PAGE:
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During her nearly three-decade career as a front line telecommunicator, Laura’s passion for the job waned. More recently, things had gotten worse. She was short with callers and impatient with coworkers. Her daily attitude, usually positive and upbeat, turned sourer each day.


She’d seen others become this way and knew the signs: burnout was setting in. Not content with letting her joy completely slip away, Laura knew she had to take action.

She attended a stress resilience training class and was reminded of self-care practices she once knew but had forgotten. She left the class with renewed purpose. She loved the job and couldn’t imagine being the crusty type—but if she continued down the present path, it might happen.

Laura took a few of the tools she learned in class and created a morning ritual. Before she went to work, she sat silently for five minutes, just breathing. After this she reflected on what she was most grateful for, writing three of these things down in her notebook. From her gratitude practice, she moved to her favorite part of the morning: dancing to some of her favorite music. Only after these three things did she make herself a delicious meal and then head to work.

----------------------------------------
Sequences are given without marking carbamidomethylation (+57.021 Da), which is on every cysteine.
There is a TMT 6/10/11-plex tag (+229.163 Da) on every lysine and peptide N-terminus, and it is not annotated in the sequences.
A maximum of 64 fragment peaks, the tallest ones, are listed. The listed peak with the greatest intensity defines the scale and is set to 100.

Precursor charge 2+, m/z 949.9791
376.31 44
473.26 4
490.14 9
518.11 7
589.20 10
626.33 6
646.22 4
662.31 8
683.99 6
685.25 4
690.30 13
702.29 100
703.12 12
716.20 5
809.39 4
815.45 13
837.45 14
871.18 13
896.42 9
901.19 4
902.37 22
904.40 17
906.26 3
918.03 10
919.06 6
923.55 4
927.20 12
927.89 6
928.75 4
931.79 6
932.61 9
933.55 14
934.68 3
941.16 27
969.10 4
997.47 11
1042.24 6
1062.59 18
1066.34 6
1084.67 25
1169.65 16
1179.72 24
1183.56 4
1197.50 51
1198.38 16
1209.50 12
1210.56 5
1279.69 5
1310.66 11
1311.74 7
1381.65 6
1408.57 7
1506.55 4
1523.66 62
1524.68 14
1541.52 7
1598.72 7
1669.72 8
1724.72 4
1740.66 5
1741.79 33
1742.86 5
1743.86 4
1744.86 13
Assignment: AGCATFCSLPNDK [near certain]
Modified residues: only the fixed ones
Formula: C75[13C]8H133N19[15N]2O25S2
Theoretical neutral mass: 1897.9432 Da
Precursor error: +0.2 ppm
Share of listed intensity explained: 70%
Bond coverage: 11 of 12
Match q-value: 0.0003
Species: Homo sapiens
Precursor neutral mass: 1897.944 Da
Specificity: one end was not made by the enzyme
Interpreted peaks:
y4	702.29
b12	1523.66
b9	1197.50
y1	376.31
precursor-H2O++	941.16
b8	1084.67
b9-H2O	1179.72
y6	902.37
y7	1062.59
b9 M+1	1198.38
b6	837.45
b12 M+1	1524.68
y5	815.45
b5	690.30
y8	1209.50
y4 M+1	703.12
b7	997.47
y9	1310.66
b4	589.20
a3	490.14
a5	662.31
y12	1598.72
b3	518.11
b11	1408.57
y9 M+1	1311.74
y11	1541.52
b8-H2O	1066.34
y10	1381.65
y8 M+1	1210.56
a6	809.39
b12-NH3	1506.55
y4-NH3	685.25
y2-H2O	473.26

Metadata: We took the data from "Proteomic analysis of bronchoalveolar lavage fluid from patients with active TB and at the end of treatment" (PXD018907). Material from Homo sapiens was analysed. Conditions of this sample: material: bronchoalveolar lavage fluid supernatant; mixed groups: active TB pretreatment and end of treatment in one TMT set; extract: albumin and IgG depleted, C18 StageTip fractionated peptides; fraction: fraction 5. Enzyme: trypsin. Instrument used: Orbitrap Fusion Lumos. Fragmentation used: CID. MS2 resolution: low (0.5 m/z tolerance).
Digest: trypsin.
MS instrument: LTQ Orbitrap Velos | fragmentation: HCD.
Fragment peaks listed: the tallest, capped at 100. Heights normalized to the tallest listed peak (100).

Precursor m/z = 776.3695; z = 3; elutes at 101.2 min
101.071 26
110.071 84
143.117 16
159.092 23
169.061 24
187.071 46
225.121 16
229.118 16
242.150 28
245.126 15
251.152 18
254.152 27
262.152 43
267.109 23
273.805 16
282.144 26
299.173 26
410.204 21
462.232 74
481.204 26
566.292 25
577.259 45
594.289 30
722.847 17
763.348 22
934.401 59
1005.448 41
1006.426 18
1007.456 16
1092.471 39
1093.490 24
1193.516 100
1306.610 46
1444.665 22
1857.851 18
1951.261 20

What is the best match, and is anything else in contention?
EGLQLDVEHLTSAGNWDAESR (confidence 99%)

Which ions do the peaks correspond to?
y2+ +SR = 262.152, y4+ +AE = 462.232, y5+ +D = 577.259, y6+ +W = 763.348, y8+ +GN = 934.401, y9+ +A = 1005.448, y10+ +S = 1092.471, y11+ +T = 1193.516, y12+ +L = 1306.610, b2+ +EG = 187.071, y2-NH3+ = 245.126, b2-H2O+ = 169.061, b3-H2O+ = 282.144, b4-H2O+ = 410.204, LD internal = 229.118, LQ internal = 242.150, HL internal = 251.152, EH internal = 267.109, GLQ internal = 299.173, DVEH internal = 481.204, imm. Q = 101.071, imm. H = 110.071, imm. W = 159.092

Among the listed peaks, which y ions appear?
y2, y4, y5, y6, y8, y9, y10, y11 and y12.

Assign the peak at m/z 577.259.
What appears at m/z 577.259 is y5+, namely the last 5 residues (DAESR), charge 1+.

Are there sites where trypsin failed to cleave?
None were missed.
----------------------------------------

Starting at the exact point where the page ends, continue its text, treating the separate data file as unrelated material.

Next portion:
A challenging role

9-1-1 professionals know this job takes a toll. It can cause gradual changes in the way we see the world, think about people, interact with family and friends, along with changes in the way we feel. For years now, research specific to the 9-1-1 industry have supported these revelations, showing the connection between duty-related trauma and PTSD symptoms (Troxell, 2008; Pierce & Lilly, 2012), the impact of compassion fatigue and emotional labor (Tracy, 1998; Goold, 2010), and the physical effects of working in the profession (Lilly et al., 2015)